Haiti on Brink of Passing Adoption Reform

This week, after 40 years, Haiti is on the brink of making major changes to the way it processes international adoptions. Legislation that will nationalize and codify regulation is expected to pass Parliament in the coming weeks.

The proposal that's currently on the table will require that all adoptions go through a centralized agency run by the Haitian government. Another requirement is that both biological parents must relinquish the child before an adoption can be finalized. Additionally, adoptive parents will have to be at least 30 years old and, if they are married, they will need to have been married for at least five years.

In Haiti, one of this hemisphere's poorest nations, there are an estimated 50,000 children living in orphanages -- many of them in sub-standard conditions.

Finding stable, permanent homes for these children is urgent. That's why the proposal now moving through the Haitian government is something worth watching.

Will the legislation be a way to streamline adoptions and make it easier for children to find safe, loving families or will the effect be, as "reform" has been in so many other countries, a slowdown or shutdown of international adoption?

Certainly, the world can applaud the efforts of the Haitian government in its attempt to weed out dangerous practices that can include human trafficking.

A high-profile case that led to increased awareness about the need for serious reform took place after the 2010 earthquake when an Idaho-based church group rushed into Haiti to remove children thought to be orphans. They moved these children through the Dominican Republic and into the United States without securing legal documents or finalizing adoptions within the country of Haiti. In the end, some of the children that were taken into the U.S. had birth families back in Haiti who had not relinquished them.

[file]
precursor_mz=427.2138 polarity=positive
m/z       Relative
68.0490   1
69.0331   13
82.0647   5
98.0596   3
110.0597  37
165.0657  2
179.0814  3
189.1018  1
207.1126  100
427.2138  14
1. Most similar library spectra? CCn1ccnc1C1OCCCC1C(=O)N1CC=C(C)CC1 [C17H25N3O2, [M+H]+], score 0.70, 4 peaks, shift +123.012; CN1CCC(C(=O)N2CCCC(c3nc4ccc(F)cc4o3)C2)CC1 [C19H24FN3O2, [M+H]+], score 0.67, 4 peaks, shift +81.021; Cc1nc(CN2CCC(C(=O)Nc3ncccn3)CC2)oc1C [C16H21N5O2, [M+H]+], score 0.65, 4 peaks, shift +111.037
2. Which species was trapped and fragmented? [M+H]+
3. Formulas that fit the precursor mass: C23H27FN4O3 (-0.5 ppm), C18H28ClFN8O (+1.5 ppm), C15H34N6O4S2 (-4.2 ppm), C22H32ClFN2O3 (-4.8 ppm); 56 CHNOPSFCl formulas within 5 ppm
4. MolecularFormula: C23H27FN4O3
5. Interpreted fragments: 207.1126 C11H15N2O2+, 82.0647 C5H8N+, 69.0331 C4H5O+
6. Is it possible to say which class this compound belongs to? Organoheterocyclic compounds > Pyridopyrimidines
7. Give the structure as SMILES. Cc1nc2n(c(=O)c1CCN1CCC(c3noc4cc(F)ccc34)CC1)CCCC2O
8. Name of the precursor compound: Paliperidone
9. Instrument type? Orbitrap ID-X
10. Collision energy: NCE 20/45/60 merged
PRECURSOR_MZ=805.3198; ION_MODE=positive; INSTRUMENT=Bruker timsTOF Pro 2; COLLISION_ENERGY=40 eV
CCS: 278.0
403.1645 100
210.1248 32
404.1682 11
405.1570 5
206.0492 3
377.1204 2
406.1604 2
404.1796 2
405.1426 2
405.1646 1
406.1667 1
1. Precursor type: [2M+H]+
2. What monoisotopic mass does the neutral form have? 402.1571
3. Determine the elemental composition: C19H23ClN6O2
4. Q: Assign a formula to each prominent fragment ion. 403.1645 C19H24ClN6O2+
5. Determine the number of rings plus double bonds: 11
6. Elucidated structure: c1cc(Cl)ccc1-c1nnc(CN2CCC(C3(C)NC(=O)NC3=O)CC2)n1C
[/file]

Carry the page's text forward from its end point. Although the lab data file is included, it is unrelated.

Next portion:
The proposed legislation could be welcome change since Haiti adoption regulations have been infamously confusing to prospective parents. On the other hand, new layers of bureaucracy could further clog a system that has left tens of thousands of orphaned children stranded in impoverished conditions (no running water, no electricity, no shoes, no schooling, and minimal medical care).

Adoptions from Haiti to the U.S. are currently at a record low. In 2009, U.S. families adopted 330 children while only 33 were adopted in 2011 (the last available data). The number of children in orphanages has not diminished; only the number of international adoptions has.

Study after study demonstrates that the more time children spend without a permanent family, the worse they fare as adults. Haiti owes it to their kids to get this right, and to do it quickly.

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